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ANBERRY CULTURE AT OLYM
Vbout two years ago Charles T.
idsdale, of Olympia, Wash-, corn
ted the planting of a plat of two
es with cranberry plants brought
m Cape Cod, Mass. This plat is
Nit two miles from the city of Olym
. In preparing the land Mr. Lands- j
c spread upon it about 1,600 cubic
tof sand. On account of the boggy j
.ure of the land this sand had to be |
en on the land with wheelbarrows, j
• whole amount making about 18,000
eelbarrow loads. He has construct
-1 a dam and can flood the tract
ckly when desired. Three hundred
kisand cuttings were required for
; two acres. Six varieties were
nted, and eight more varieties are
ng tested. The berries ripened this
r are very satisfactory in every
•ticular —size, color and quality,
c cost of developing the plantation
date is about $800 per acre. Mr.
ndsdale will probably increase his
Intation to 20 acres.
Inter care of fruit trees.
Much damage is sustained every
nter to young fruit trees by mice
d rabbits. A great deal of this in
-y can be avoided. Mice are most
structive in orchards that stand in
ass, or have a heavy growth of
•eds or cover crop near the trees,
is a good idea to go around and
11 up, or spade up, the grass for a
ace of two feet around each tree
d then throw up a bank of earth
i or eight inches high. This will
arly always save the tree from in
ry by mice. The little animals will
ip at the bank of earth and not go
i it. The banking is also helpful in
eventing the wind from whipping
c trees about. To prevent injury
am rabbits other means must be
iployed. The trunks should be cov
ed to a height of two to four feet, I
spending somewhat upon the proba
e snowfall. Tarred paper or heavy
apping paper, fine mesh wire or
ths are all effective and quite exten
lyely used. The trunks may be paint-!
I with a mixture of whitewash, cow
inure and fresh blood. The rabbits
ill not touch anything that has blood |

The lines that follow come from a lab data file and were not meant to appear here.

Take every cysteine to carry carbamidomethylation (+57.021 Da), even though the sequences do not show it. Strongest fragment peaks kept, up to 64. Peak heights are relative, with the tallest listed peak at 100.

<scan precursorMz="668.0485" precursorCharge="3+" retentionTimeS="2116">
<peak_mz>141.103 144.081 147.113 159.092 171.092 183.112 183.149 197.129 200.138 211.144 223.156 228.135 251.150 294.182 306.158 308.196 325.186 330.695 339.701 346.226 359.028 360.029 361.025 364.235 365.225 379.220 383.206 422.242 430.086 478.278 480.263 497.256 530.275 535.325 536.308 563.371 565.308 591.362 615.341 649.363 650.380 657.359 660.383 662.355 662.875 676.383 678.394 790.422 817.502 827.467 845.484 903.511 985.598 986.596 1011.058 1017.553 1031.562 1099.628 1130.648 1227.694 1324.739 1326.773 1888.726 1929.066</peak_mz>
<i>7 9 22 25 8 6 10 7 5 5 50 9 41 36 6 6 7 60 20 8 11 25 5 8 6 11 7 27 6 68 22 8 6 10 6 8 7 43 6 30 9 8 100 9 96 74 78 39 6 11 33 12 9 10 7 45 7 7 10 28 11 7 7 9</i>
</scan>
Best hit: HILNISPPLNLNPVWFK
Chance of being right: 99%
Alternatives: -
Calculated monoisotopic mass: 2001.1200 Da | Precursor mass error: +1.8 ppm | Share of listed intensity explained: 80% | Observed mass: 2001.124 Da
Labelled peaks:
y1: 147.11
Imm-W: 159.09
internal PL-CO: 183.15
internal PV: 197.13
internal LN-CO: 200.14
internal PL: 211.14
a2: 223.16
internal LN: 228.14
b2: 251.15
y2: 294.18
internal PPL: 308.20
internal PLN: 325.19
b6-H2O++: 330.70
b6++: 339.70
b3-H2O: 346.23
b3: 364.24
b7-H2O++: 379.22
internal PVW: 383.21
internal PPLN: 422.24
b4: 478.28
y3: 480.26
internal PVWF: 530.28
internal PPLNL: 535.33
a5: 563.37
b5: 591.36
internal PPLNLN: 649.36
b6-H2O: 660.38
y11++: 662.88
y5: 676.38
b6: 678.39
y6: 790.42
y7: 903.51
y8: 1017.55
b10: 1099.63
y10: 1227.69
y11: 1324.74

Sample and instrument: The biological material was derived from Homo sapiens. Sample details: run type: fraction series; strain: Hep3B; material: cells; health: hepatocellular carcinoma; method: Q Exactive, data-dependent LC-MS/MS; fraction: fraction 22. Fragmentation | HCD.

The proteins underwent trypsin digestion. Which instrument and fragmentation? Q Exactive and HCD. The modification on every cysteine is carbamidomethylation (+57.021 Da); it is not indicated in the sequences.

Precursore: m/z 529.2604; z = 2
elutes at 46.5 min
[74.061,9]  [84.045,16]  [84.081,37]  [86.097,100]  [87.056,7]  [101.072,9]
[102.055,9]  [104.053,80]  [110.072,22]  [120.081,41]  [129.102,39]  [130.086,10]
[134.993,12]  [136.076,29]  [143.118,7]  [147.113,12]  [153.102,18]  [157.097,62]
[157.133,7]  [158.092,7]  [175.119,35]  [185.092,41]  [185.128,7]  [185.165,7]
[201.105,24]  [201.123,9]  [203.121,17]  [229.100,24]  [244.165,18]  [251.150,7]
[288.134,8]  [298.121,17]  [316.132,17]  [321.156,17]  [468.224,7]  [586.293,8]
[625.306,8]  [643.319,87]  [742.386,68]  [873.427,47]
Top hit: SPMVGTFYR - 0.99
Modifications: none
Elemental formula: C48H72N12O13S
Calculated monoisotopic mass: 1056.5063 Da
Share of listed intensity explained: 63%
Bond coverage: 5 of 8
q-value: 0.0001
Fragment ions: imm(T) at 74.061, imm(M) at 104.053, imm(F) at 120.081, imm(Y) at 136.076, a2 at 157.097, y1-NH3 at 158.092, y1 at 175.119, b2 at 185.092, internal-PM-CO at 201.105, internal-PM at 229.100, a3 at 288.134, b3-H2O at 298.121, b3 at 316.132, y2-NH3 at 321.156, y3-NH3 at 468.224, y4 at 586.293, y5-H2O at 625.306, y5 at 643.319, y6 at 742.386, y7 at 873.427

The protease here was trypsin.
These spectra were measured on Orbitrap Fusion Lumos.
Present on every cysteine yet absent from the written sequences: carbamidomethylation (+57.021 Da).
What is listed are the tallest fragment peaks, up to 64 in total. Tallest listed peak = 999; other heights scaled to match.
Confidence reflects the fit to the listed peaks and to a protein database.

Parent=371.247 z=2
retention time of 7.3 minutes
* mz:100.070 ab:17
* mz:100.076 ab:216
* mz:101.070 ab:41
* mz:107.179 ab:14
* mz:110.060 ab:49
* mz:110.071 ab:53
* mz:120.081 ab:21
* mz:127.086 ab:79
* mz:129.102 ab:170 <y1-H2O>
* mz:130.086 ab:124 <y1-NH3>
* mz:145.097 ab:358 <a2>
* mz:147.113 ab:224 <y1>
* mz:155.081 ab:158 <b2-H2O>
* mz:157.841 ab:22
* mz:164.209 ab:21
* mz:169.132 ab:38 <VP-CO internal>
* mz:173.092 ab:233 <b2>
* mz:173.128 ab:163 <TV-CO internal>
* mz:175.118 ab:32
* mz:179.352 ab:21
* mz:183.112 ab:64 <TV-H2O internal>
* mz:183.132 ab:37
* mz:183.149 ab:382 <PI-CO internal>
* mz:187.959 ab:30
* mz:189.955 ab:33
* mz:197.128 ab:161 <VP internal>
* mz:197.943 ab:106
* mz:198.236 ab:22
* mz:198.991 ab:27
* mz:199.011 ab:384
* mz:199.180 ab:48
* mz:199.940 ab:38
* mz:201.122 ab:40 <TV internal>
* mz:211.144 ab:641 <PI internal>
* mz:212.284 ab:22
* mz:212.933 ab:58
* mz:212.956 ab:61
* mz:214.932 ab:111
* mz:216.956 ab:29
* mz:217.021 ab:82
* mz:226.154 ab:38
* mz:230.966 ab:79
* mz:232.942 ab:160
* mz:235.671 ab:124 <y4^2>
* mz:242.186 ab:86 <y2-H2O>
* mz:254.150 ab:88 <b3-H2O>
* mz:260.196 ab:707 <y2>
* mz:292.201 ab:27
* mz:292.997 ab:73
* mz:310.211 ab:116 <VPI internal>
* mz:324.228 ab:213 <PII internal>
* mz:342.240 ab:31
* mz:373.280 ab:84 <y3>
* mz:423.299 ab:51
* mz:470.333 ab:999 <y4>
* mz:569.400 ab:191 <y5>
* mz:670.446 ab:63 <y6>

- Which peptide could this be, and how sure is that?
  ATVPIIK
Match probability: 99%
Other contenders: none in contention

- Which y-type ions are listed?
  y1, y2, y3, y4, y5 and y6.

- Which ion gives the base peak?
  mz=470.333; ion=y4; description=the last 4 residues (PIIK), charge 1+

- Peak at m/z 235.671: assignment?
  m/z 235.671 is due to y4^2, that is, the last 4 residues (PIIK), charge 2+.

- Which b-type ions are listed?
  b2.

1 it. If a tree is once well girdled j
r mice or rabbits it is generally done :
r. It may sometimes be saved, but i
the expense of two or three years';
•owth. More often it soon dies and J
is to be replaced. Prevention in this |
Lse is much less expensive than a,
»w tree or a cure.
IRRIGATION IN A SMALL WAY.
—Q. 11. Prwcott. —
There are two points to be consul
fed in irrigation: first, to get the wa
>r; second, how to apply it. I get my
lapply from a tubular well, two inches
\ diameter, 142 feet deep, twelve feet
l the rock, the water rising to within
Iventy-seven feet of the surface. I
ump it into a tank on a tower twelve
let high. A pipe I\\ inches in diam
tor runs from the tank along the side
fmy garden. This pipe is connected
y couplings, every other one being a
1 for a :!',-inch pipe. I use a pine plug
b stop up the hole until we want to
se the •Ti-inch pipe. The -,-inch pipe
3 used for side lines of pipe and run
ting the same way as the rows of
tlants. I also have twenty feet of
übber hose, :!',-inch, and a nozzle.
*ow, if your cultivator is arranged
ight the outside hoe will make a small
urrow just right to run the water in.
tun the :n-nch pipe along the row to
he highest place and attach your
lose first taking off the nozzle. Lay
he hose lengthways of the furrows,
tnd you are ready to turn on the wa
RANCH AND RANGE.
ter. When the water has run the full
length of the furrow, put the hose in
another furrow, and so on. If you
want to spray or run a stream of wa
ter on your plants, put on the nozzle.
To spray, put your finger on the under
side of the nozzle close to the water,
and you will soon learn how to m ke
a very nice spray. Your hose will
water all the rows of plants twenty
feet each side of the pipe. When
that is done move the pipe to the next
coupling in the main line. I use horse
power to do my pumping. Blindfold
the horse, and he will go right along
without a driver.
I sometimes spray the raspberry
and blackberry bushes when they are
ripening, holding the stream at the
root of the plant for an instant —it acts
like a shower. Evening is the best
time. It is cheaper to let the water
flow, as one has to hold the hose all
the time while spraying.
For cucumbers and other vines,
make a good furrow near the hills; the
vines will run over this furrow, but